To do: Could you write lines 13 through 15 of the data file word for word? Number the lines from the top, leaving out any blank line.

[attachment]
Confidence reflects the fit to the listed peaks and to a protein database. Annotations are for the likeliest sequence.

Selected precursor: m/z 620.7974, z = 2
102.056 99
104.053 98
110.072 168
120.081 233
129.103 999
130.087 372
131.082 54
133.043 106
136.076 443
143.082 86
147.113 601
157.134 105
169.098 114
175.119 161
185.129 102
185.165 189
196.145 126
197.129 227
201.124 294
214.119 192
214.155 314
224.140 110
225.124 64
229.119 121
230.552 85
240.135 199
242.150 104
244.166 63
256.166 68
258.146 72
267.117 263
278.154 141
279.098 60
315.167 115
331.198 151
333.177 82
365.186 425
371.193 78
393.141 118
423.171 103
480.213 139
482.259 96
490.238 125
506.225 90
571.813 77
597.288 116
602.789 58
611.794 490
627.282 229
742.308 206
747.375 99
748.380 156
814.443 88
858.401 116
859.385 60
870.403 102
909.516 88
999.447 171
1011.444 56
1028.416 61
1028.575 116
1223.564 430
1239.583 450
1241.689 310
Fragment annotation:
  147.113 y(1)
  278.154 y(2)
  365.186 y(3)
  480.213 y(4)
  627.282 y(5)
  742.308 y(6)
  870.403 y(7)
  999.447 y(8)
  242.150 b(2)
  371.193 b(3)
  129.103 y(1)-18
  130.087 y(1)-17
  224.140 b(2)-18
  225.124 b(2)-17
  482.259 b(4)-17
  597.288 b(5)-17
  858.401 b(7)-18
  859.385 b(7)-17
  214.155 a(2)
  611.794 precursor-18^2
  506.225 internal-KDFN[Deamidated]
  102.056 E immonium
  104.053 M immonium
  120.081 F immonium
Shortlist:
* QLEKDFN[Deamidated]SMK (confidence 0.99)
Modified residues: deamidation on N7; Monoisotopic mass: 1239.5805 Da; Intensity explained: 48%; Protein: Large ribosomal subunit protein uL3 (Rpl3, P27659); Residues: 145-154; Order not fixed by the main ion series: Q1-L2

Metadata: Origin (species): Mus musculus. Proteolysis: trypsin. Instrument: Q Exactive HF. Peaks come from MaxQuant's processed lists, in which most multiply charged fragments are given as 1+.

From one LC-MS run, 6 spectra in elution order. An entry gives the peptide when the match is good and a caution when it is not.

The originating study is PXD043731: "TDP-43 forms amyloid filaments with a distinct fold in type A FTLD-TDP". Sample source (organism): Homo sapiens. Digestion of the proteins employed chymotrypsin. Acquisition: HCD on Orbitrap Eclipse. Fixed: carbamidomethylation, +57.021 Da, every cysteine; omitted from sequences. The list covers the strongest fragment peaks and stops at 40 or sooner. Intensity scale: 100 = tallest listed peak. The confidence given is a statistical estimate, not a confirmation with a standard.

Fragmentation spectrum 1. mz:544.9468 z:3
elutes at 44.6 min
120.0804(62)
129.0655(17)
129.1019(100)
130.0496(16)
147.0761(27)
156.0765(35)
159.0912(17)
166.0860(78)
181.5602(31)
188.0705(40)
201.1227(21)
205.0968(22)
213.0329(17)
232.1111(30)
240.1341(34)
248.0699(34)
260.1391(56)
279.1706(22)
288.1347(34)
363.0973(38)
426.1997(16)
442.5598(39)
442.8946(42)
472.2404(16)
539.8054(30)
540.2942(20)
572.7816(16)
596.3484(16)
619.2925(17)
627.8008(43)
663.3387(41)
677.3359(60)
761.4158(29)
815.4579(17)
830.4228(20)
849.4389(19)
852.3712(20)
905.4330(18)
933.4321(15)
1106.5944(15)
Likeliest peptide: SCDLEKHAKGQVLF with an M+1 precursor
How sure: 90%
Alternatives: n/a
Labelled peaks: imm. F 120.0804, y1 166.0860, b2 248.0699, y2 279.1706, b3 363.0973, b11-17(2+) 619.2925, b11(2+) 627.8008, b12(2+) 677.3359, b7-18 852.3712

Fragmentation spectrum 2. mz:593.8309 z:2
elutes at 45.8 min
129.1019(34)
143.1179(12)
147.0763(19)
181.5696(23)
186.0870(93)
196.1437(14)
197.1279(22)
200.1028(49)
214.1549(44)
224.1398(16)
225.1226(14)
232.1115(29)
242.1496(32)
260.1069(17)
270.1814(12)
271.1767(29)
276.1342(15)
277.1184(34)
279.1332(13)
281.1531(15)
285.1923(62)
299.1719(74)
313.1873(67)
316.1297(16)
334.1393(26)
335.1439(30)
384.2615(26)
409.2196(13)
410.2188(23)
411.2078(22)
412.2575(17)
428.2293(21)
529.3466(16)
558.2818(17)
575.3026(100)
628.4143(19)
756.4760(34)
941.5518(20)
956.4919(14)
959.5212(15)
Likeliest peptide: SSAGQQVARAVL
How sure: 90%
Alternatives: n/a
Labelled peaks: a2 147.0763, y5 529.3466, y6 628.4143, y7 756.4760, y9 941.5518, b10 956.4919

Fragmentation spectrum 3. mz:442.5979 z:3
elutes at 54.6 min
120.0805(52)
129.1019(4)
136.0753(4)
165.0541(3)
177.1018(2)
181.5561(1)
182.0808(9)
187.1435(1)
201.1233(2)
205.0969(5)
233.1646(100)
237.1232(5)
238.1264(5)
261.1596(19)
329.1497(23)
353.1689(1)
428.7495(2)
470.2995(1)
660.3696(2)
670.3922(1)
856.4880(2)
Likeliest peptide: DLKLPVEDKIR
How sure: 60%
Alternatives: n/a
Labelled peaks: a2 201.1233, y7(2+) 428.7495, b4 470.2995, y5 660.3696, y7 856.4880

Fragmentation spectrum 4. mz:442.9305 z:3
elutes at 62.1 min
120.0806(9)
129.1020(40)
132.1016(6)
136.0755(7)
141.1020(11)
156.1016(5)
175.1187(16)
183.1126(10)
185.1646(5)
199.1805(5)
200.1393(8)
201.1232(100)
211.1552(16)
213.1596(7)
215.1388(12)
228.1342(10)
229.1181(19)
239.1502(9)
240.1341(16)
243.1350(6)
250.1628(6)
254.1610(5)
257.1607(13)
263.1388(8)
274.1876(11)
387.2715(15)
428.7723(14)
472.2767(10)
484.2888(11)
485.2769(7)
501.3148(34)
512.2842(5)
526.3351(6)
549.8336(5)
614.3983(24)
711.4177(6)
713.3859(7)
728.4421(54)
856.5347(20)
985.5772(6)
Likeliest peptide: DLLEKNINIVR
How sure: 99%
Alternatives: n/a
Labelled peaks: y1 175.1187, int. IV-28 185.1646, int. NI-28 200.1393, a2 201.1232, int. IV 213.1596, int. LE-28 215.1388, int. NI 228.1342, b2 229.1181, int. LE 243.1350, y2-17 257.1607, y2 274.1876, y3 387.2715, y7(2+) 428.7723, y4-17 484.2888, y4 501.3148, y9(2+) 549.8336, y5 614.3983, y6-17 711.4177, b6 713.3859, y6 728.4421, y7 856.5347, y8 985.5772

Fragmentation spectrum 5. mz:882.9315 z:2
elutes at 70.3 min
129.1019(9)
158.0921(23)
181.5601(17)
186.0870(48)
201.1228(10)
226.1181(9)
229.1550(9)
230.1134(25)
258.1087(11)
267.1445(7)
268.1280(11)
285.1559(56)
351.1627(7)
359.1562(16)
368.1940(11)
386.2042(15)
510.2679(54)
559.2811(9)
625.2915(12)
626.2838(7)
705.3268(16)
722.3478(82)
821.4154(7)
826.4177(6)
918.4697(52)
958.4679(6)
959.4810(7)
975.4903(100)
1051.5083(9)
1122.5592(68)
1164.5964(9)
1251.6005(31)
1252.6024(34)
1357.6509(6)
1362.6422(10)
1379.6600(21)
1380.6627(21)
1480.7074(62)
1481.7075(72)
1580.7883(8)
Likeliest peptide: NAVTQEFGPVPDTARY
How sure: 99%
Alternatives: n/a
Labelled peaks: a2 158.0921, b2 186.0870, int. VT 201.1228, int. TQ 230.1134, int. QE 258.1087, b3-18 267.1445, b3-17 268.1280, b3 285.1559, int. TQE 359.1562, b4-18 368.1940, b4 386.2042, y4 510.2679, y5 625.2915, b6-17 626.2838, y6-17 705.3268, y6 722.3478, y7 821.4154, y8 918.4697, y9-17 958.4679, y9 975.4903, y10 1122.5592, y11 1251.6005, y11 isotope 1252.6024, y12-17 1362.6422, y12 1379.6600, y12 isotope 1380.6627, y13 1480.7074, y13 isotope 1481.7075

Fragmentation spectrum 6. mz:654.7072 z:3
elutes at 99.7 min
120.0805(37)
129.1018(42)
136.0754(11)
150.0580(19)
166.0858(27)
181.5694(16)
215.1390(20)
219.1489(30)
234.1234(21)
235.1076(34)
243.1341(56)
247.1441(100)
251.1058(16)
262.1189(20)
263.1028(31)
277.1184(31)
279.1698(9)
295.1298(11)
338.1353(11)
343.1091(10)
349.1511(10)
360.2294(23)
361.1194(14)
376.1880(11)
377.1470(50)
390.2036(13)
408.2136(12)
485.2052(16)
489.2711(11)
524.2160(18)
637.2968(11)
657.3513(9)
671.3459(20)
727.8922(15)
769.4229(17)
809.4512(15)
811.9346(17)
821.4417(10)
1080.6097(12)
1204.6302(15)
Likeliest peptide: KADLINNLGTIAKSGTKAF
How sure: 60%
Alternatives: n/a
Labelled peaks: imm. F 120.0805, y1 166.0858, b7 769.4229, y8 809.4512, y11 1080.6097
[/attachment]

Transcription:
147.113 601
157.134 105
169.098 114